February 8th, 2002

The Enronification Of a Museum Near You

By Eric Gibson
Wall Street Journal

The Smithsonian Institution was saved from itself this week when Catherine B. Reynolds canceled her $38 million gift.

The money was for "The Spirit of America," an installation celebrating prominent Americans. The gift had sparked ire inside the institution and out because Mrs. Reynolds wanted unprecedented control over the exhibit’s content. When the Smithsonian told her, in the end, that this was just impossible, she walked. Given that her Hall of Famers were reported to have included Martha Stewart and Oprah Winfrey—another source of in-house irritation—we should probably all be grateful.

The Reynolds gift was the most visible symbol of the modus operandi of Lawrence M. Small, the Smithsonian’s secretary since 1999. A former Citibank executive—and the first Smithsonian head without a professional background in the arts or sciences—Mr. Small has dedicated himself to raising money with a single-minded zeal. Disturbingly so.

The $385 million Mr. Small has raised in the past two years has come at a price. Parts of the Smithsonian have been named after Orkin, Kmart, Fuji Film and General Motors. The National Museum of American History is now the Behring Center, after a benefactor’s $80 million donation. No fewer than five museum directors have chosen to leave or retire since Mr. Small took office, some in response to the secretary’s unscholarly priorities.

And two weeks ago Milo C. Beach, who left last year as director of the Smithsonian’s Freer and Sackler Galleries, wrote an op-ed article for the Washington Post that delivered a devastating critique of the new climate of the Smithsonian. The current administration "views the life of the mind with astonishing indifference," wrote Mr. Beach, who, over 14 years, shaped his museums into the nation’s pre-eminent showcases of Asian art. He noted that, in a recent address to the staff of the National Museum of American History, Mr. Small had "left the distinct impression that the day of curiosity-driven research was over," that the Smithsonian’s mission, "to increase and diffuse knowledge, according to the initial Smithson bequest," was now "to raise money and modernize."

In a conversation with the secretary last spring, Mr. Beach continued, "Mr. Small made clear that [in his view] a museum director should not be actively engaged with the collections and programs that give identity to his or her museum; a director’s duties should be restricted to fund-raising and public affairs." The Smithsonian, Mr. Beach says in an interview, "is being run as a business rather than being run as a cultural institution, and they’re very different philosophies."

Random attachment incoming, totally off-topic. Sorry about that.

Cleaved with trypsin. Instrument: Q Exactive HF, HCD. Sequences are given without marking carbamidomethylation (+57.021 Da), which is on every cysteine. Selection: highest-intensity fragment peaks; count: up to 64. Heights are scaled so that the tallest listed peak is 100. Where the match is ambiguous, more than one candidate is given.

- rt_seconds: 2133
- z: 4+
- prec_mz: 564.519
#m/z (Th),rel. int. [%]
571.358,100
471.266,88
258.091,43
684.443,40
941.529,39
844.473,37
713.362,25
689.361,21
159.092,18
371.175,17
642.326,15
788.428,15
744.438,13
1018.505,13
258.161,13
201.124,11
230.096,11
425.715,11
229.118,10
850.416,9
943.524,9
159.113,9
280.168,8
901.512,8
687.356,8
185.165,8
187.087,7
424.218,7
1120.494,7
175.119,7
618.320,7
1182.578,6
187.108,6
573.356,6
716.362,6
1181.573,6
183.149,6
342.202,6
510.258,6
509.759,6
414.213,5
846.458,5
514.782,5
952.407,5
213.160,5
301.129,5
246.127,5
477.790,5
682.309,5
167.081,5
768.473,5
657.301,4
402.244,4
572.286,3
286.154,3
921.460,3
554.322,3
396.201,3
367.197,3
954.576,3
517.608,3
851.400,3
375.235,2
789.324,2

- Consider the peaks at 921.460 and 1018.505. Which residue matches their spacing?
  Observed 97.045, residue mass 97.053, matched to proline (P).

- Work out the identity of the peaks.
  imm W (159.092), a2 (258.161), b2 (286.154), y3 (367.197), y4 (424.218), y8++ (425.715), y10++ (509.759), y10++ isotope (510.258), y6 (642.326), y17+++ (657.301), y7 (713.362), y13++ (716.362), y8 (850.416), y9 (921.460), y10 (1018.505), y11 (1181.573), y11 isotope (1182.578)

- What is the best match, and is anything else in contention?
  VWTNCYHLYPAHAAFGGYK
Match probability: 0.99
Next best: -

But something else is happening, too. Call it the Enronification of the Smithsonian. Enron Corp. came to grief because, apparently, it flouted long-standing, well-established practices: in accounting, stock dealing and much else. The Smithsonian, along with many of its peers, has been ignoring well-established practices too.

For one thing, cultural institutions are supposed to discreetly acknowledge benefactors; Mr. Small is plastering their names all over. For another, they are supposed to conceive of an idea and then find someone to fund it. With the Reynolds gift, program and donor came as a package to be fit into the Smithsonian. Contrary to normal practice, the gift was accepted before the limits of donor involvement had been agreed upon.

Unfortunately, the Smithsonian isn’t alone. Indeed, there appears to be a growing Enronification of our culture.

Standard procedure is for nonprofits to invest their endowment money conservatively. But by June of last year, as the Journal reported last month, the Art Institute of Chicago had invested over half its endowment—now valued at an estimated $650 million—in hedge funds. In October, it learned that it had lost at least $20 million of that investment.

Endowments are supposed to be sacrosanct, with 95% of interest income reinvested and the principal never touched. Yet last November the New York Times reported that the Guggenheim Museum had used $23.3 million in endowment over the past two years to cover operating expenses and debt payments.

Museum directors are supposed to avoid conflicts of interest. Yet last summer David Ross, director of the San Francisco Museum of Modern Art, was forced to resign after it emerged that he had accepted a directorship in Eyestorm, a commercial London-based Web site that offers artworks for sale.

Art museums are supposed to put on scholarly shows of, well, fine art. Yet in April the Brooklyn Museum of Art will open "Star Wars: The Magic of Myth," a show of costumes, props and other paraphernalia from the hit movies. The show has nothing to do with art, of course. But it brought one million visitors to the Smithsonian’s Air and Space Museum in 1997. Maybe that’s why Brooklyn and four other art museums signed up for it.

Art is supposed to mirror life, but this is ridiculous.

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